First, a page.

Luke 12:32-33 (ESV)

32 “Fear not, little flock, for it is your Father's good pleasure to give you the kingdom. 33 Sell your possessions, and give to the needy. Provide yourselves with moneybags that do not grow old, with a treasure in the heavens that does not fail, where no thief approaches and no moth destroys. 34 For where your treasure is, there will your heart be also.

Is Jesus commanding his disciples in all ages to sell their possessions and give to the needy?
Is Luke 12:33 a universal commandment?

  • 2
    Why do you call it a 'commandment' ? If they inherit an entire heavenly kingdom, what else would they do but give up everything, in any generation, which pertains to the earthly ? It's a welcome release, not a 'commandment'. And what on earth is a 'universal' commandment ? What 'universe' do you mean ? Do you mean the new heavens and the new earth - to which this welcome release pertains ?
    – Nigel J
    Commented Jul 5, 2022 at 7:40
  • 1
    The three verbs, "sell", "give", "make" are all imperative verbs.
    – Dottard
    Commented Jul 5, 2022 at 7:49
  • @NigelJ: definition of commandment, definition of universal
    – user38524
    Commented Jul 5, 2022 at 7:53
  • 1
    Jesus commanded his followers to love one another (John 13:34). On the basis of that explicit commandment his followers will show love in word and in deed, not just to fellow believers, but to their neighbours, even their enemies. "Moneybags that do not grow old" and "treasure in the heavens that does not fail" refers to spiritual wealth and not earthly possessions.
    – Lesley
    Commented Jul 5, 2022 at 10:14

4 Answers 4


The central question here is how far and how literally we must obey the indubitable command of Jesus to:

Sell your possessions and give to the poor. Provide yourselves with purses that will not wear out, an inexhaustible treasure in heaven, where no thief approaches and no moth destroys. Luke 12:33

Historically, there have been several responses to this command of Jesus:

  • taken absolutely literally as did the hermits of the medieval period who then became completely dependent upon the charity of other for their survival. However, such an attitude appears to be diametrically opposed to Paul's instruction for Christians to be self sufficient as far as circumstances allow as taught in

2 Thess 3:12 - Now we command and exhort to such by our Lord Jesus Christ so that, working with quietness, they may eat their own bread.

  • taken cautiously with a view to practicality and circumstances. This appears to have been the case with the early church, who, while they sold many things to support the work of the early church, did not impoverish themselves so as to prevent them providing further support.

The latter position, which is more consistent with Paul's teaching, as quoted above, is also more consistent with NT practice. However, this does not prevent certain individuals who suffer especially with avarice and acquisitiveness, being properly required to sell their possessions as was the rich young ruler in Matt 19:21.

So how are we to understand Jesus' command in Luke 12:33?

  1. We need to practice more faith and reliance on God to provide without being presumptuous. The instruction to support the Kingdom of God should be tempered with what Paul says in 2 Thess 3:12.
  2. Christians should not be those who acquire much property and possessions for their own sake as Jesus said earlier in the same chapter of the rich fool, Luke 12:13-21. That is, there is nothing wrong with wealthy Christians who are generous toward God (Acts 10:2, etc.)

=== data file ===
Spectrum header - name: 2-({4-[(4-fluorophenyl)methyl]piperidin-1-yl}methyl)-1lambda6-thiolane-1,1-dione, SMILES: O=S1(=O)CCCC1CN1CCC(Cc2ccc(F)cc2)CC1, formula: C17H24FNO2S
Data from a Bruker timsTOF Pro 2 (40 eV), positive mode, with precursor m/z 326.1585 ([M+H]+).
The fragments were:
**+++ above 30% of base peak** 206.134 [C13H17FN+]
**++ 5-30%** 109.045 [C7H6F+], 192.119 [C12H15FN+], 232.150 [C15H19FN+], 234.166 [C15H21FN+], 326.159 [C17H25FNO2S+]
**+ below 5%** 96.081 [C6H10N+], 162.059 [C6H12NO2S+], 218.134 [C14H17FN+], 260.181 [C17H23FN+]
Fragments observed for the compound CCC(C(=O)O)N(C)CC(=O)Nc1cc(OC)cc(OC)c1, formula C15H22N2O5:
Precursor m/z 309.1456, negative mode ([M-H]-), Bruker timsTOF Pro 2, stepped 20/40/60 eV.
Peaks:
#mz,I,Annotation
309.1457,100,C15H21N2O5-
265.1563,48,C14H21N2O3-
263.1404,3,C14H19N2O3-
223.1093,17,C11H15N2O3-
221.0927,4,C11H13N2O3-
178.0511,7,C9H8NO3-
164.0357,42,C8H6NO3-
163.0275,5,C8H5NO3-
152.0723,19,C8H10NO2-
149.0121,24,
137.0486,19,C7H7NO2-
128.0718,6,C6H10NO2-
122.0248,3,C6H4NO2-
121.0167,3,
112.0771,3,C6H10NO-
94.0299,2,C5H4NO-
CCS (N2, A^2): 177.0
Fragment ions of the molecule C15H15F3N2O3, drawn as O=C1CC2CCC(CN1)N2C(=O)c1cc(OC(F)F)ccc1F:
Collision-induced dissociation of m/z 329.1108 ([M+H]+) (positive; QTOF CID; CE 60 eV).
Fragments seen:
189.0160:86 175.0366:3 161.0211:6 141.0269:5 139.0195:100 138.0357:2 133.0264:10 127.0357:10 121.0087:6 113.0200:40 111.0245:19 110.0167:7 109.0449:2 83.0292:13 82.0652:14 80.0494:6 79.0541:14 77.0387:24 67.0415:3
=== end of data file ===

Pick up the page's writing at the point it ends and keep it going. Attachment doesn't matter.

2 Cor 9:10-12 - Now He who supplies seed to the sower and bread for food will supply and multiply your store of seed and will increase the harvest of your righteousness. You will be enriched in every way to be generous on every occasion, so that through us your giving will produce thanksgiving to God. For this ministry of service is not only supplying the needs of the saints, but is also overflowing in many expressions of thanksgiving to God.

One cannot do this if one has disposed of every means of earning money in order to give to the Kingdom of God. Here are some comments from the commentaries on :


(33) Sell that ye have.—In its generalised form the precept is peculiar to St. Luke, but it has its parallel in the command given to the young ruler. (See Note on Matthew 19:21.) It was clearly one of the precepts which his own characteristic tendencies led him to record (see Introduction), and which found its fulfilment in the overflowing love that showed itself in the first days of the Church of the Apostles (Acts 2:45). Subsequent experience may have modified the duty of literal obedience, but the principle implied in it, that it is wise to sit loose to earthly possessions, possessing them as though we possessed not (1 Corinthians 7:30), is one which has not lost its force.


Sell that ye have - Sell your property. Exchange it for that which you can use in distributing charity. This was the condition of their being disciples. Their property they gave up; they forsook it, or they put it into common stock, for the sake of giving alms to the poor, Acts 2:44; Acts 4:32; John 12:6; Acts 5:2.

Matthew Poole:

Sell that ye have, and give alms, & c. It is a precept of the same import with that, Matthew 19:21 Mark 10:21. Though possibly the precept here given to the disciples of Christ generally is not to be interpreted so strictly as seemeth to be our Saviour’s meaning in those texts, as to the young man. For it seems to have been a special precept to him, laying an obligation upon him to make a present actual sale of all he had, and it is plain that he so understood it. To this Christians are not obliged generally by this precept: but to be ready at the call and command of God to part with all, for such uses as God should show them: not to set their heart on riches, Psalm 62:10; to be ready to distribute, and willing to communicate, 1 Timothy 6:18; remembering that God loveth mercy rather than sacrifice, Hosea 6:6 Matthew 9:13. To give of our superfluities, Luke 3:11.